Stimulation of immune response by strains harboring expression cassettes.

We analyzed whether strains harboring expression cassettes integrated in the chromosome were capable in triggering immune responses in experimental vaccination. The availability of transgenic DO11.10 mice expressing a T-cell receptor specific for an OVA epitope makes it possible to follow to the stimulation of T-cell proliferation after vaccination with OVA-expressing carrier strains. T cells from DO11.10 mice are transferred to naive BALB/c mice, which were subsequently infected with recombinant S. enterica serovar Typhimurium strains. We compared the numbers of OVA-specific T cells in various organs after vaccination with strains that were attenuated by replacement of the galE gene by various expression cassettes (Fig. (Fig.5).5). Compared to nonimmunized mice or mice immunized with a strain expressing an irrelevant antigen (GPF), higher numbers of OVA-specific T-cell were detected after vaccination with strains expressing OVA. T-cell proliferation was significantly enhanced in Peyer's patches and spleens by a carrier strain expressing OVA under control of the intracellular activated promoter Pro sseA. The observations indicate that recombinant strains expressing heterologous antigens from a cassette integrated into the chromosome can stimulate a specific immune response.

FIG. 5.
Proliferation of OVA-specific T cells after immunization with recombinant Salmonella carrier strains. Adoptive transfer of T cells from spleens of DO11.10 mice was performed as described in Materials and Methods. One day later, cohorts of five mice were ...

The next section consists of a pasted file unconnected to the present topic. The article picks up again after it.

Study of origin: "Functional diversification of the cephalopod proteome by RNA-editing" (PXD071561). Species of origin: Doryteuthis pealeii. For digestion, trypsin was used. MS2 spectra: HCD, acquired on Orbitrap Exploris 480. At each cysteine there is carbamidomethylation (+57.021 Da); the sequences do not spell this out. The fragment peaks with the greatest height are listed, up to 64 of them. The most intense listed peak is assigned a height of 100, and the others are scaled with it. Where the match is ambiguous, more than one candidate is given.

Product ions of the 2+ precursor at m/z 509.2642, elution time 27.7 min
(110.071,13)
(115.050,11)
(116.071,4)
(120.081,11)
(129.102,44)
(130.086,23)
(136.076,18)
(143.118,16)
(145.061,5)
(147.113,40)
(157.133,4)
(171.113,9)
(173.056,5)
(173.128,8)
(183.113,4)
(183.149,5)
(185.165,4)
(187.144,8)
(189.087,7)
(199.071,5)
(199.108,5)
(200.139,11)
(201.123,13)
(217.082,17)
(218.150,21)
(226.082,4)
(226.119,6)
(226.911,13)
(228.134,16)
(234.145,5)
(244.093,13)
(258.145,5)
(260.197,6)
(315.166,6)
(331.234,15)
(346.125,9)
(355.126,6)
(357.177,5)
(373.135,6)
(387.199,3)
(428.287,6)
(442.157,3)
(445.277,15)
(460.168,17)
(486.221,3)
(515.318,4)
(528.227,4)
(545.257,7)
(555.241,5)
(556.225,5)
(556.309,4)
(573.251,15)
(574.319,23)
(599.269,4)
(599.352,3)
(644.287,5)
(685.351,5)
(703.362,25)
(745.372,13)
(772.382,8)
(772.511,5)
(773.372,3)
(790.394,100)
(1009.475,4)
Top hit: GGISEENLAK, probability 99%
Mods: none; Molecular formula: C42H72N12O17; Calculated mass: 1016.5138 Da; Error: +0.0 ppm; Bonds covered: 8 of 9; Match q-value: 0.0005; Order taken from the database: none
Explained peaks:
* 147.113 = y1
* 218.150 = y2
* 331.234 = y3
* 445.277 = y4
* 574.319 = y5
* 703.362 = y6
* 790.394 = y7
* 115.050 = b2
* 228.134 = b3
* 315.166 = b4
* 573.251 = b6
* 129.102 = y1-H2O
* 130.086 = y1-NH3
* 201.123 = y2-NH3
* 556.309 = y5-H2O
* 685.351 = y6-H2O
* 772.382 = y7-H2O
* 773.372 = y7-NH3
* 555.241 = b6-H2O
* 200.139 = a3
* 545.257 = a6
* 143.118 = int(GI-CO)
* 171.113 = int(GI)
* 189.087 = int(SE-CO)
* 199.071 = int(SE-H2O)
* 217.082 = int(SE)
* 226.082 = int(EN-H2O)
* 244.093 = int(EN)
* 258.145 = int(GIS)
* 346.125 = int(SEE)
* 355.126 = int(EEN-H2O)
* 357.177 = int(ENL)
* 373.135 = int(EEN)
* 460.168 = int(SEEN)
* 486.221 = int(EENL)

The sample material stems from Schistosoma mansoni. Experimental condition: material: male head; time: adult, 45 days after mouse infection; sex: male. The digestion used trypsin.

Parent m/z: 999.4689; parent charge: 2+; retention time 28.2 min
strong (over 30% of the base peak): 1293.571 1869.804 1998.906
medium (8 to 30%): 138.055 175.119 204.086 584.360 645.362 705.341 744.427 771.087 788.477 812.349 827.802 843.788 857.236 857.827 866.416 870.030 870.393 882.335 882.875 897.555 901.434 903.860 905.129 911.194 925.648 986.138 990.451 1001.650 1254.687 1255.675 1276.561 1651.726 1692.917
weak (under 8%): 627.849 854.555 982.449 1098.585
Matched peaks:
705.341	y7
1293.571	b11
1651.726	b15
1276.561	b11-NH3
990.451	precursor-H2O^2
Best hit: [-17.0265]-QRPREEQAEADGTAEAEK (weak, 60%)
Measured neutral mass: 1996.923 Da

DISCUSSION

In this report, we describe a novel approach for the generation of recombinant Salmonella vaccine strains. The approach is based on a modification of the Red recombinase technique that allows the simple, one-step construction of Salmonella strains that express heterologous antigens for vaccination strategies involving live carriers.

The Red recombinase technique has been introduced by Datsenko and Wanner (5) for the replacement of single genes or operons in E. coli by resistance genes that could be subsequently deleted by FLP-mediated recombination. We have modified the technique so that expression cassettes can be stably introduced into the chromosome of Salmonella. After removal of the antibiotic resistance marker, the expression of heterologous antigens by the cassettes was stable over many generations. We also observed that expression of chromosomally integrated cassettes containing a promoter specifically activated by intracellular Salmonella was tightly regulated.